“A war-torn city, suffering from physical and political schizophrenia symbolised by the wall itself, snaking through the city”
Last Sunday on 9th of November, the fall of the Berlin Wall was celebrated. So I thought that Wings of desire (original title: Der Himmel über Berlin) would be a suitable film. It’s a story about two angels but also about Berlin itself, its past, present and future.
The film follows two angels, Daniel (Bruno Ganz) and Cassiel (Otto Sander) moving invisibly through the devided city. Being immortal they have always existed and have watched the city for a long time – since the beginning. Before any humans were there. They remember the melting of glaciers. They recall that it took a long time for the river to find its bed. They have followed it through centuries, sometimes seen it develop piecefully but too often seen it torn apart by human madness. They are witnesses, their main purpose being “to assemble, testify, preserve. But they are also guardians, even if they cannot directly interfere. They watch and listen to the thoughts of the inhabitants – in the streets, in trams, on bars. Sometimes they step down to place a comforting hand on a shoulder. Then Daniel falls in love with a trapeze artist and decides he must become human.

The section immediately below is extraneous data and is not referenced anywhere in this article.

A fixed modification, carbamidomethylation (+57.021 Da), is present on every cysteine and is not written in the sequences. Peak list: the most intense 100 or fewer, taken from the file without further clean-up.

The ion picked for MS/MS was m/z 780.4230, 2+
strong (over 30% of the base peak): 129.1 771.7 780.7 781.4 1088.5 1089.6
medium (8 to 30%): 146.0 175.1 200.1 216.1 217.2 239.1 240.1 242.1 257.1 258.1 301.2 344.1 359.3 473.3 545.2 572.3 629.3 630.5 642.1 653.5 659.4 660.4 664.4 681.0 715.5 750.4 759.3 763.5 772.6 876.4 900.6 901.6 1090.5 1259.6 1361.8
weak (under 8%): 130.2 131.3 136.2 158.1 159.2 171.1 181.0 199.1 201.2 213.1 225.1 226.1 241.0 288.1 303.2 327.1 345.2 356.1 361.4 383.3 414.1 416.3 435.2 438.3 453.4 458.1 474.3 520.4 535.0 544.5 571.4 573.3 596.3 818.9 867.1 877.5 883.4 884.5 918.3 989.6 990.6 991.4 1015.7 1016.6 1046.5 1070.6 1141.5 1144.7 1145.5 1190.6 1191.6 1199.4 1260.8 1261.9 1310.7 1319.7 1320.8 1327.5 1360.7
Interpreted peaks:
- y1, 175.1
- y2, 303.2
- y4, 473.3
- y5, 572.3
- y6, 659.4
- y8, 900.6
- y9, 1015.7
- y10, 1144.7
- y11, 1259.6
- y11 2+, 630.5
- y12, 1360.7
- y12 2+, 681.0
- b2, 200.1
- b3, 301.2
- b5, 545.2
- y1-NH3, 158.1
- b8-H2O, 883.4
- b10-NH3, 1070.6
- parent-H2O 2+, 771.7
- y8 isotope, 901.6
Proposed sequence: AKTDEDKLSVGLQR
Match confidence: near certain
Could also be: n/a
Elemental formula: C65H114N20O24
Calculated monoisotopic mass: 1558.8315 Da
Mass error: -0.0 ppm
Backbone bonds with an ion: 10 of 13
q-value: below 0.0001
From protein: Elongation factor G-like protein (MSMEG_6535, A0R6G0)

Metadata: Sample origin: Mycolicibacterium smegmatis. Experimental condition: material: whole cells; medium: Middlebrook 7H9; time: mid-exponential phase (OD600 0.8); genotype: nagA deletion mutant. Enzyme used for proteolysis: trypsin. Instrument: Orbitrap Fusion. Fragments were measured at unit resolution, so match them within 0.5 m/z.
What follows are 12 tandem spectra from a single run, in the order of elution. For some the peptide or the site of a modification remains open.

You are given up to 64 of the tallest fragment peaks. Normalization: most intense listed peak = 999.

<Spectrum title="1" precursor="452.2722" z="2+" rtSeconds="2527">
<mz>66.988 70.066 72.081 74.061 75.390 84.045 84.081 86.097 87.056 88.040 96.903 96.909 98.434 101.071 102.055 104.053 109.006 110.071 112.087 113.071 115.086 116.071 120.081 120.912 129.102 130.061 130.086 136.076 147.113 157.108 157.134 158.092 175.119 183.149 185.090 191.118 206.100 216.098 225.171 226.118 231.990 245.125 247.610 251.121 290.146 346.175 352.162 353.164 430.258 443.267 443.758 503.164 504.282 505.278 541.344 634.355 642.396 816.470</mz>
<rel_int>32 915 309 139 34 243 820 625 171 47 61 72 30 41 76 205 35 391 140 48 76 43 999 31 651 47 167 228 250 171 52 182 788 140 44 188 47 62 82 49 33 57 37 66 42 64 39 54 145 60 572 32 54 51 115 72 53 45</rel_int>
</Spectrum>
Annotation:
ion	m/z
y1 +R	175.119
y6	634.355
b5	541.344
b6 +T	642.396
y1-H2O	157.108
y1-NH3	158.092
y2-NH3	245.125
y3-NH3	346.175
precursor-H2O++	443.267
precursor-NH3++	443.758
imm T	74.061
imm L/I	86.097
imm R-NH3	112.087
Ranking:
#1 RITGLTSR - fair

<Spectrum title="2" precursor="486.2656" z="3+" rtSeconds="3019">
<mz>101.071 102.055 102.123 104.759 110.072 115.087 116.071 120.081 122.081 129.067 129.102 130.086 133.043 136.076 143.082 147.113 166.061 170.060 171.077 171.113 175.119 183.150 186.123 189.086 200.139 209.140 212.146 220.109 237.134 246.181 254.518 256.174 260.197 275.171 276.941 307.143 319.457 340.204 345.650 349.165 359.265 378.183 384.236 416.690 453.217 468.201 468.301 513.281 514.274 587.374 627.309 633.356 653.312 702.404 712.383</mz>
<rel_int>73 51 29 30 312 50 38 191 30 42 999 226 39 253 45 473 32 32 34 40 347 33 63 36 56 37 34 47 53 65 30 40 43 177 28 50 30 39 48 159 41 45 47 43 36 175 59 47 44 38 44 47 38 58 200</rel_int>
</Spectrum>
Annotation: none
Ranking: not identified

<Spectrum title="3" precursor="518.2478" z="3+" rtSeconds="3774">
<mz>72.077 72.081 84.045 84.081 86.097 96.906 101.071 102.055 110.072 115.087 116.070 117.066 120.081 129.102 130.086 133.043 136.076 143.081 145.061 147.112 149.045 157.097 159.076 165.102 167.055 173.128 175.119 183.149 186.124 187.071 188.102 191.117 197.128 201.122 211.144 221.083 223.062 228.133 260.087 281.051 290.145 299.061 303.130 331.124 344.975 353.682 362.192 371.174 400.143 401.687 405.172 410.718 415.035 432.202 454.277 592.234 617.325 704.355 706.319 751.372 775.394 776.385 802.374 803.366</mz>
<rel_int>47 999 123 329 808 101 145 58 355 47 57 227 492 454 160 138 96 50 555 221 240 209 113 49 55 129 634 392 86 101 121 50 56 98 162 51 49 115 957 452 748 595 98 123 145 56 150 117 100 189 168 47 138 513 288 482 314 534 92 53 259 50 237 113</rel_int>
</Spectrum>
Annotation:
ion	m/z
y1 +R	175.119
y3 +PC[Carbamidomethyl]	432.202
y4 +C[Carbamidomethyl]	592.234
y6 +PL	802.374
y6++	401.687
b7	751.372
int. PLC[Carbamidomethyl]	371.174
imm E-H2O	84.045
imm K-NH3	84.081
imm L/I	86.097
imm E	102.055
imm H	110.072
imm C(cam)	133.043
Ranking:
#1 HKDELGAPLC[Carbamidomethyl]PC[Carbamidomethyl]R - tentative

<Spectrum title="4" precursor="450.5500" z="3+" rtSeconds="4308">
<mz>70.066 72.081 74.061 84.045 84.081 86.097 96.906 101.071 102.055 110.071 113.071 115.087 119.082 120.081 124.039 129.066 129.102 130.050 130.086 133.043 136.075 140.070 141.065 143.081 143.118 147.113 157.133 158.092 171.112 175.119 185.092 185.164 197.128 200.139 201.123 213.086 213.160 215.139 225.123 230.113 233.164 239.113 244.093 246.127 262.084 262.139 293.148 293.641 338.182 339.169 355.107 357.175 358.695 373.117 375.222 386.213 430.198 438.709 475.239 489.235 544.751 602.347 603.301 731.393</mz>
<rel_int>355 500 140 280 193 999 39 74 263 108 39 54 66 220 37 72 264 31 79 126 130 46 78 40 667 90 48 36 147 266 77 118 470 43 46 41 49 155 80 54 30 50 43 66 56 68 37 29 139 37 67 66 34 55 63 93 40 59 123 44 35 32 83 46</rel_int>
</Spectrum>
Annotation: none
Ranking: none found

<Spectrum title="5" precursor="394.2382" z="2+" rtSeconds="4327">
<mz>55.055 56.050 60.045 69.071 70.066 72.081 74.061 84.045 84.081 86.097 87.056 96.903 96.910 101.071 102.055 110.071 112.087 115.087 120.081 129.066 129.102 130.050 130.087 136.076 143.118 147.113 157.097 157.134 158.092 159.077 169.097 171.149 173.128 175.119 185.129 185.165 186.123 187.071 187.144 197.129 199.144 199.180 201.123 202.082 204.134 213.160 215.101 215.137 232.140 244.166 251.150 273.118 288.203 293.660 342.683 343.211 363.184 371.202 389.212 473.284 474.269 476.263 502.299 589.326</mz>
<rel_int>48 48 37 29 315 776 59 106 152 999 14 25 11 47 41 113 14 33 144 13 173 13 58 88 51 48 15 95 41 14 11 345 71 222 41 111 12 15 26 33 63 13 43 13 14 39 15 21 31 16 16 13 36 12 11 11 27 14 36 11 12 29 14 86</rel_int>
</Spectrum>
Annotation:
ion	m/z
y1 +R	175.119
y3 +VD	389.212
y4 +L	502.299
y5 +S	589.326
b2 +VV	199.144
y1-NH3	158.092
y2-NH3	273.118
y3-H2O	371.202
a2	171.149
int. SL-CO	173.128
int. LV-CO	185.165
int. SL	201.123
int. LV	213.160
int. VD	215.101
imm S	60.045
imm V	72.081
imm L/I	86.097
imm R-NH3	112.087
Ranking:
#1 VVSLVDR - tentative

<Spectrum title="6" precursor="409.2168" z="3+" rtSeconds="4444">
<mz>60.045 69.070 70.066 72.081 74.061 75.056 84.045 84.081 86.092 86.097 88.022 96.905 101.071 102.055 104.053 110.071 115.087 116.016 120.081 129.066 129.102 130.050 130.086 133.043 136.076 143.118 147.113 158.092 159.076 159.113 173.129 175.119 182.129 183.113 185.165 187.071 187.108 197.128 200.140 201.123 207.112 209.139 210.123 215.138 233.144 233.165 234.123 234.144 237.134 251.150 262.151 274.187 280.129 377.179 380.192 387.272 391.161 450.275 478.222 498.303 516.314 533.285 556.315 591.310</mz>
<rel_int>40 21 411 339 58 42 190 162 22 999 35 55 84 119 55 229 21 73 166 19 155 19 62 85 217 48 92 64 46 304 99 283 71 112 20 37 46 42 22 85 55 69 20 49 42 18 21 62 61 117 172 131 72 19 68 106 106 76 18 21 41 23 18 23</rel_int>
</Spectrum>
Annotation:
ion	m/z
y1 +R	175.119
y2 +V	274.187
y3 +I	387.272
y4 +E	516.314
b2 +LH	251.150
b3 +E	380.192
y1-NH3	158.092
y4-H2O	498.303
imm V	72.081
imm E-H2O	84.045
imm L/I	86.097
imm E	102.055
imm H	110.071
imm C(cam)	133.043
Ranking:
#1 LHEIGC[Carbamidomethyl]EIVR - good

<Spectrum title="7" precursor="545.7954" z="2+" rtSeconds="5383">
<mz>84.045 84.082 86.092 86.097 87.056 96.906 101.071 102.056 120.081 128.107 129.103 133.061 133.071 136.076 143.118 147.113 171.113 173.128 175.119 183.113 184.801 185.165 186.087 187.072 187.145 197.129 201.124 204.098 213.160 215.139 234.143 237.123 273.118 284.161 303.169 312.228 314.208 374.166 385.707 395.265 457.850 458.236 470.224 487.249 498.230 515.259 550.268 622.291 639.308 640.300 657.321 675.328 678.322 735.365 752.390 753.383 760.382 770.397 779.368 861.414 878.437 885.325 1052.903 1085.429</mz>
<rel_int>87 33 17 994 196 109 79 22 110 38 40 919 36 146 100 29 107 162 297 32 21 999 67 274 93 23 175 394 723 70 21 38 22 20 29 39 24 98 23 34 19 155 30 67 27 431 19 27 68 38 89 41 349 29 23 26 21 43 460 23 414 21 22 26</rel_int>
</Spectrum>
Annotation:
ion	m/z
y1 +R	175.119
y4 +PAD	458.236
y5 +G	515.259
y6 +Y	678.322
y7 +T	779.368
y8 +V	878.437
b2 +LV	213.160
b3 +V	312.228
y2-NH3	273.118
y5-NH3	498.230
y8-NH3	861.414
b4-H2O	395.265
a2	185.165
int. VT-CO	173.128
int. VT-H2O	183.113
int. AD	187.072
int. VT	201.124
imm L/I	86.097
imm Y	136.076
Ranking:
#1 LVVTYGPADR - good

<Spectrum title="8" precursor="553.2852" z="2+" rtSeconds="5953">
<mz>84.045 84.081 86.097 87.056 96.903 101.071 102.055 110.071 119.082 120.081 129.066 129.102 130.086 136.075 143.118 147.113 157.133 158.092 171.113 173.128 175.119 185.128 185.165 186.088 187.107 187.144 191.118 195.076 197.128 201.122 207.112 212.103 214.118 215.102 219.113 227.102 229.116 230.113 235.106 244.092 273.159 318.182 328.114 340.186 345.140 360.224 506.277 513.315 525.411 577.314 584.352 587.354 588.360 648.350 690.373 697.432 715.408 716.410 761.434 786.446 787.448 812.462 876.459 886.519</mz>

A subplot follows the actor, Peter Falk, who plays himself. He has arrived in Berlin to make a film about Berlin’s Nazi past. Eventually it becomes clear that he was once an angel, but he grew tired of always observing and never experiencing and renounced his immortality to become a participant in the world.
This is such a poetic, enchanting movie, filled with sadness, isolation and yearning. It was directed by Wim Wenders, who got the prize for “Best Director” at Cannes Film Festival in 1987.
The photo is interesting: When things are shown from the angels’ point of view, the film is shot in black and white, when seen through human eyes, it’s shot in colour.